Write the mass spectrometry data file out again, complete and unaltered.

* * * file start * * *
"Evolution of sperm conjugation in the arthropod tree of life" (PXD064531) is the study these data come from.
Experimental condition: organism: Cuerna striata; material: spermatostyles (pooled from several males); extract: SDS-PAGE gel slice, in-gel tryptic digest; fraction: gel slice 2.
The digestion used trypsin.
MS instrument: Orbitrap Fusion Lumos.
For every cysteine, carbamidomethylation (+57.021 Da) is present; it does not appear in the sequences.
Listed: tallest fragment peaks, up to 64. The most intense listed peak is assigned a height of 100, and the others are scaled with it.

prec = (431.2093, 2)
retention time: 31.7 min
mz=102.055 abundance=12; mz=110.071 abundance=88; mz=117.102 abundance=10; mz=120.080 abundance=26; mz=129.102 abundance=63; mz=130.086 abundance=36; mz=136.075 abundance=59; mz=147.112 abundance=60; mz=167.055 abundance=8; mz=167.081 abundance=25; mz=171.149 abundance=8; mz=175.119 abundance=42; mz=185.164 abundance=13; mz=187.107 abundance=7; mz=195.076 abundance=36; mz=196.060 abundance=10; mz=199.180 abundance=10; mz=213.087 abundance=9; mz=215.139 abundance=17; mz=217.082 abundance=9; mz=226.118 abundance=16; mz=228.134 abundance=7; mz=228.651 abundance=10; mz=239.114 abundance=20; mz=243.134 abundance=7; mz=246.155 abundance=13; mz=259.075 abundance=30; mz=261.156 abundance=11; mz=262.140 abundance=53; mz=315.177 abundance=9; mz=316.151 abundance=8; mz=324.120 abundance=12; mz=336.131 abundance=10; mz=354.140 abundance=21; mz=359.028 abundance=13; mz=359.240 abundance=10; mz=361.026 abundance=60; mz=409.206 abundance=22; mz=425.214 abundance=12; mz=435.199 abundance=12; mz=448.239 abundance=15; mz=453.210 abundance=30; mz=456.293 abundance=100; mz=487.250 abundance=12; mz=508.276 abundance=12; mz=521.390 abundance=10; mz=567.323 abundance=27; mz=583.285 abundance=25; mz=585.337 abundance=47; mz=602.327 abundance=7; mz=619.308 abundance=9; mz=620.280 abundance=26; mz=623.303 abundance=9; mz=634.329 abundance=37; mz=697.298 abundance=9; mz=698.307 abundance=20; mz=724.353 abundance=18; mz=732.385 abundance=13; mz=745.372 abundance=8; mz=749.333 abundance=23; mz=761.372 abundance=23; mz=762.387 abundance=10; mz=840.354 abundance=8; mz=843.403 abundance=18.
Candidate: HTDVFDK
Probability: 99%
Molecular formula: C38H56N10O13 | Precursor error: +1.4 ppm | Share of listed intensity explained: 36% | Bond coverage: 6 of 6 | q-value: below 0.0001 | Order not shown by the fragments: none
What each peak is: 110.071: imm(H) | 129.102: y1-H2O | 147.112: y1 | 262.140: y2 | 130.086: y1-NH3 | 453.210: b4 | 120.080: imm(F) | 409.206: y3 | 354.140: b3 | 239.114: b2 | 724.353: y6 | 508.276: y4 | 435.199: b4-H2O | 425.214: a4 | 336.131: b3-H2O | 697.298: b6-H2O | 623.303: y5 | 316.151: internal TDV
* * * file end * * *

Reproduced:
"Evolution of sperm conjugation in the arthropod tree of life" (PXD064531) is the study these data come from.
Experimental condition: organism: Cuerna striata; material: spermatostyles (pooled from several males); extract: SDS-PAGE gel slice, in-gel tryptic digest; fraction: gel slice 2.
The digestion used trypsin.
MS instrument: Orbitrap Fusion Lumos.
For every cysteine, carbamidomethylation (+57.021 Da) is present; it does not appear in the sequences.
Listed: tallest fragment peaks, up to 64. The most intense listed peak is assigned a height of 100, and the others are scaled with it.

prec = (431.2093, 2)
retention time: 31.7 min
mz=102.055 abundance=12; mz=110.071 abundance=88; mz=117.102 abundance=10; mz=120.080 abundance=26; mz=129.102 abundance=63; mz=130.086 abundance=36; mz=136.075 abundance=59; mz=147.112 abundance=60; mz=167.055 abundance=8; mz=167.081 abundance=25; mz=171.149 abundance=8; mz=175.119 abundance=42; mz=185.164 abundance=13; mz=187.107 abundance=7; mz=195.076 abundance=36; mz=196.060 abundance=10; mz=199.180 abundance=10; mz=213.087 abundance=9; mz=215.139 abundance=17; mz=217.082 abundance=9; mz=226.118 abundance=16; mz=228.134 abundance=7; mz=228.651 abundance=10; mz=239.114 abundance=20; mz=243.134 abundance=7; mz=246.155 abundance=13; mz=259.075 abundance=30; mz=261.156 abundance=11; mz=262.140 abundance=53; mz=315.177 abundance=9; mz=316.151 abundance=8; mz=324.120 abundance=12; mz=336.131 abundance=10; mz=354.140 abundance=21; mz=359.028 abundance=13; mz=359.240 abundance=10; mz=361.026 abundance=60; mz=409.206 abundance=22; mz=425.214 abundance=12; mz=435.199 abundance=12; mz=448.239 abundance=15; mz=453.210 abundance=30; mz=456.293 abundance=100; mz=487.250 abundance=12; mz=508.276 abundance=12; mz=521.390 abundance=10; mz=567.323 abundance=27; mz=583.285 abundance=25; mz=585.337 abundance=47; mz=602.327 abundance=7; mz=619.308 abundance=9; mz=620.280 abundance=26; mz=623.303 abundance=9; mz=634.329 abundance=37; mz=697.298 abundance=9; mz=698.307 abundance=20; mz=724.353 abundance=18; mz=732.385 abundance=13; mz=745.372 abundance=8; mz=749.333 abundance=23; mz=761.372 abundance=23; mz=762.387 abundance=10; mz=840.354 abundance=8; mz=843.403 abundance=18.
Candidate: HTDVFDK
Probability: 99%
Molecular formula: C38H56N10O13 | Precursor error: +1.4 ppm | Share of listed intensity explained: 36% | Bond coverage: 6 of 6 | q-value: below 0.0001 | Order not shown by the fragments: none
What each peak is: 110.071: imm(H) | 129.102: y1-H2O | 147.112: y1 | 262.140: y2 | 130.086: y1-NH3 | 453.210: b4 | 120.080: imm(F) | 409.206: y3 | 354.140: b3 | 239.114: b2 | 724.353: y6 | 508.276: y4 | 435.199: b4-H2O | 425.214: a4 | 336.131: b3-H2O | 697.298: b6-H2O | 623.303: y5 | 316.151: internal TDV